Thursday, March 19, 2009

The Difference Between Mechanic's Liens and Real Estate Attachments

Someone recently searched the web about the difference between mechanic's liens and real estate attachments. The effect of both is the same. The lien or attachment gives the holder a secured interest in property that protects the party if a judgment is obtained. The difference, however, is the means used to obtain the lien.

A mechanic's lien is an automatic right that a contractor has that is afforded by statute. As long as a contractor who has worked at a property complies with the procedure, the lien can be filed on the property for the amount owed.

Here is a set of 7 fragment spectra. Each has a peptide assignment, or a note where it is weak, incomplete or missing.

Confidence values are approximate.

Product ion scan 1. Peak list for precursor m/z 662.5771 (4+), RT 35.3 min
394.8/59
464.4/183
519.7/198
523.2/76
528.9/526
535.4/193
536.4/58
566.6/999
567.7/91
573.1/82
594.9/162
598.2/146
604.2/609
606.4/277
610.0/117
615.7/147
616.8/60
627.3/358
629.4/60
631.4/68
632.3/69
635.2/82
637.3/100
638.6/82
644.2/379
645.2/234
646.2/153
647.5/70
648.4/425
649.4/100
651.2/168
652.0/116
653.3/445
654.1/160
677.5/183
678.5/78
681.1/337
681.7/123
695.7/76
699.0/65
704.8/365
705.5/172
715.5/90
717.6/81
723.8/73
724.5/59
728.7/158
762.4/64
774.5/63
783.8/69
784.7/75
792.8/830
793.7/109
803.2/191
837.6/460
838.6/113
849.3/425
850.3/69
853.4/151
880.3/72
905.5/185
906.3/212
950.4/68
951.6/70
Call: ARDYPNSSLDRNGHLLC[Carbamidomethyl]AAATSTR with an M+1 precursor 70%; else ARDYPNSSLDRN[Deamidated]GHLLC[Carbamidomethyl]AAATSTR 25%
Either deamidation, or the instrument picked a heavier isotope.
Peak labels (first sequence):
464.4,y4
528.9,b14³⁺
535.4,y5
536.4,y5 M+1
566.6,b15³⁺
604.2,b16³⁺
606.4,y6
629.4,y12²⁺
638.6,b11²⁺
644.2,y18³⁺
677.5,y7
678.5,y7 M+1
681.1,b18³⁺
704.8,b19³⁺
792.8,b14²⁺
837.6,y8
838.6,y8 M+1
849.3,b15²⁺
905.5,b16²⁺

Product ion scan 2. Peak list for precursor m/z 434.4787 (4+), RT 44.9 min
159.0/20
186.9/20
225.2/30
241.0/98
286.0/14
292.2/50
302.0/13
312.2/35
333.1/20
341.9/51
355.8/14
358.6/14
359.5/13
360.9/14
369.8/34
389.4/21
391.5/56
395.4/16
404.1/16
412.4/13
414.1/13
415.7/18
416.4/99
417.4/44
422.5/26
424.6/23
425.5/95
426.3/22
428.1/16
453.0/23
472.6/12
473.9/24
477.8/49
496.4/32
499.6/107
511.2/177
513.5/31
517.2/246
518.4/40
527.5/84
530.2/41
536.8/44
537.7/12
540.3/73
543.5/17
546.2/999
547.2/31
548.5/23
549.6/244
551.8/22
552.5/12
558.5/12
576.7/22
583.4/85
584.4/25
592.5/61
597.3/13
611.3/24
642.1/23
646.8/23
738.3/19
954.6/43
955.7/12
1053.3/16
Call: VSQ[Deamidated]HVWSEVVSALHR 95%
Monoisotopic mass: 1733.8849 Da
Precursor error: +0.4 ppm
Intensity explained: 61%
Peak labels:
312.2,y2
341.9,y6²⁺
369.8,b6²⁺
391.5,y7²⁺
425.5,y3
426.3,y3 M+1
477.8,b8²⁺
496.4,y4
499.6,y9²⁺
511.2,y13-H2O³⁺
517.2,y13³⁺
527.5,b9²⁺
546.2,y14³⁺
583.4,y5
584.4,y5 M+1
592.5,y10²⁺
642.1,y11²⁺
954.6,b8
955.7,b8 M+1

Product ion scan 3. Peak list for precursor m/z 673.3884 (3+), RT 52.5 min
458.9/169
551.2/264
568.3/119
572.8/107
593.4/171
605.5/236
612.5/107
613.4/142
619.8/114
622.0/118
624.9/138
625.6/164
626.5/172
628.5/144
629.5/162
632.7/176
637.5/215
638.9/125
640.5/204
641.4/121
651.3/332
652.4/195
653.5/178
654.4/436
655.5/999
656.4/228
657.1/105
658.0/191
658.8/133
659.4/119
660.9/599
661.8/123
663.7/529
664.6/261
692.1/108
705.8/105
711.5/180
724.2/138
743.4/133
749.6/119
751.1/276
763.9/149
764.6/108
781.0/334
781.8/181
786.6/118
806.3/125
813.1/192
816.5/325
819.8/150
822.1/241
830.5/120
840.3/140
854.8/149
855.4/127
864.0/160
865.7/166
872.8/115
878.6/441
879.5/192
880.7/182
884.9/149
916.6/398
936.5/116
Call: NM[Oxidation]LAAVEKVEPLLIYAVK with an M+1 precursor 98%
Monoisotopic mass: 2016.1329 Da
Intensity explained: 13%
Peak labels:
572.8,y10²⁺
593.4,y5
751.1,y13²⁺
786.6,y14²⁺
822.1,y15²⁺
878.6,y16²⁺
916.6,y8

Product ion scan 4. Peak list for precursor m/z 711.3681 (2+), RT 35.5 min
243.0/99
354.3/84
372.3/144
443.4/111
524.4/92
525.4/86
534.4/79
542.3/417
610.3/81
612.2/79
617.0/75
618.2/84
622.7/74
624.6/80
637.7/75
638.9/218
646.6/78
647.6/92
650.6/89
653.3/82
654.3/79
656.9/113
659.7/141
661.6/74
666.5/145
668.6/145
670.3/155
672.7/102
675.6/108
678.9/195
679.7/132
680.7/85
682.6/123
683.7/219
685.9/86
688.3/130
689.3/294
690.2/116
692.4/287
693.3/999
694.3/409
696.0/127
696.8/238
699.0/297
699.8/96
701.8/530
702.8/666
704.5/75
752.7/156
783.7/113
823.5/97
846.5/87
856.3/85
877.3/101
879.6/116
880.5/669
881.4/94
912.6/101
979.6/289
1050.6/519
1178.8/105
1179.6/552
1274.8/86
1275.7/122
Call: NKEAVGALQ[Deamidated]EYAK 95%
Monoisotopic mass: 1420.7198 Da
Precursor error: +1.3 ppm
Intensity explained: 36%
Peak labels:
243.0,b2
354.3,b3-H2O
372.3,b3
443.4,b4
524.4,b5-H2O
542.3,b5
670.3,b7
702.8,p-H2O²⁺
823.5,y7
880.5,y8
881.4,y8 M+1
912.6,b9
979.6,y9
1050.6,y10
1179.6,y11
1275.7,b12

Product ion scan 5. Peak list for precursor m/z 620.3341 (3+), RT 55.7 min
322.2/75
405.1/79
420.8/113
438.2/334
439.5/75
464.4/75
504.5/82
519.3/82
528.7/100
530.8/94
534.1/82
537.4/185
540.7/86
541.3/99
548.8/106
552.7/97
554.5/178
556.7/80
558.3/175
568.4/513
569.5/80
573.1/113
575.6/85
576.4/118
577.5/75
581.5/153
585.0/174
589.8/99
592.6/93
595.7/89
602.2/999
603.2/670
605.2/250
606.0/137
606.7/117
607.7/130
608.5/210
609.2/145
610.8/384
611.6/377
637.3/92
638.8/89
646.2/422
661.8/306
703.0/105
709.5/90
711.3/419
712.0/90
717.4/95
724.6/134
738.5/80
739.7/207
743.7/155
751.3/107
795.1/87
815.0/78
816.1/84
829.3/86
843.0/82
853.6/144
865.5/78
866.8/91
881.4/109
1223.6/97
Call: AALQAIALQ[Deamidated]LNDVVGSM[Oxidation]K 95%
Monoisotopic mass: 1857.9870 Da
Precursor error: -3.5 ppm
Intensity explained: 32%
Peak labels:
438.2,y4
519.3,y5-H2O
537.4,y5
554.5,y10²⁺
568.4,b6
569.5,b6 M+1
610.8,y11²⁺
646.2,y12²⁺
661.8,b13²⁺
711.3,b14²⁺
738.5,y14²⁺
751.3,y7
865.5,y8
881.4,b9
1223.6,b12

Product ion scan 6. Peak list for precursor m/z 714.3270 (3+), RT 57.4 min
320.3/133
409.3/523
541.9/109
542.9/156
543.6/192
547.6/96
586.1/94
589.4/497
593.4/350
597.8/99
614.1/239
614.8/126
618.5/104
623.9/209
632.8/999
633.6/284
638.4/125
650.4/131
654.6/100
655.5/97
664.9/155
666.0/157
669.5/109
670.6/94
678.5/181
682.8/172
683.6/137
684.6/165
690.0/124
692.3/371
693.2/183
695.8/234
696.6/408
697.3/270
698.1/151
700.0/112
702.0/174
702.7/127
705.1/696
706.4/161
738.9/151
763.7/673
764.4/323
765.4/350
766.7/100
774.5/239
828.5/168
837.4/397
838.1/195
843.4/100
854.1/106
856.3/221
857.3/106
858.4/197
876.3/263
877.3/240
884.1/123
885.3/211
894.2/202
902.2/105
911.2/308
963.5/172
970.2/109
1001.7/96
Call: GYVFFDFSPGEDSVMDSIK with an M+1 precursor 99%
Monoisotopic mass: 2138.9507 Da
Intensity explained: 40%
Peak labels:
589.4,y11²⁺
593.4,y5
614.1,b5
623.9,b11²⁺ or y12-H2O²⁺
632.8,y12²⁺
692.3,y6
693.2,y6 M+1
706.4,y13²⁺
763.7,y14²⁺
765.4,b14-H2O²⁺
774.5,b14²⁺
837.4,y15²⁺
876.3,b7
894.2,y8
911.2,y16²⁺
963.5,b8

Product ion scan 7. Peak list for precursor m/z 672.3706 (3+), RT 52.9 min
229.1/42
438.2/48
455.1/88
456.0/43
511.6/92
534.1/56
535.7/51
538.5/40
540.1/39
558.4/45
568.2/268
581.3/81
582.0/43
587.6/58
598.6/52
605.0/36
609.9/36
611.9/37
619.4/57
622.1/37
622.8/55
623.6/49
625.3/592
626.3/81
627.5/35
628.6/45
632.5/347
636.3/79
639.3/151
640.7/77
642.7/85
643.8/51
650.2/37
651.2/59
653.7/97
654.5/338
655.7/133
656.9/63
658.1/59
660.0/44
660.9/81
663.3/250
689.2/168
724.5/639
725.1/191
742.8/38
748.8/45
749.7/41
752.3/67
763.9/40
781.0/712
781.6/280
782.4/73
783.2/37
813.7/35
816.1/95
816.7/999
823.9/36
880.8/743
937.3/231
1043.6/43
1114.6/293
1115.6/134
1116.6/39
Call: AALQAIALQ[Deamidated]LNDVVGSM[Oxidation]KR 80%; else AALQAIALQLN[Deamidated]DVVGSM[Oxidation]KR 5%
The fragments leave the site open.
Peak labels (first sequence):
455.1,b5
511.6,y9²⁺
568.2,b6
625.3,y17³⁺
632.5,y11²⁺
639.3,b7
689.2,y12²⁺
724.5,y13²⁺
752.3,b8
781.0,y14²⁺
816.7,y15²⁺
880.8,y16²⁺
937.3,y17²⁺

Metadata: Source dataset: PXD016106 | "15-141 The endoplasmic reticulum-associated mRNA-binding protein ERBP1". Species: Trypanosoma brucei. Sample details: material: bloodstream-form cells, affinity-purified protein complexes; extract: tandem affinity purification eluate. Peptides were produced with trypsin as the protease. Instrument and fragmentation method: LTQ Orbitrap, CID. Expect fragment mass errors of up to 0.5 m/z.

A real estate attachment is not automatic. In Massachusetts, a party must demonstrate a likelihood of success on the merits of his or her case, and show that the defendant does not have liability insurance to satisfy a potential judgment against him. If the attachment is obtained "ex parte," without notice to the other side, then he must show that there is a likelihood that the property is going to be conveyed or the property is beyond the jurisdiction of the court.

So, mechanic's liens are much easier to obtain than real estate attachments. From the perspective of the property owner, however, the result is exactly the same. More on liens to come...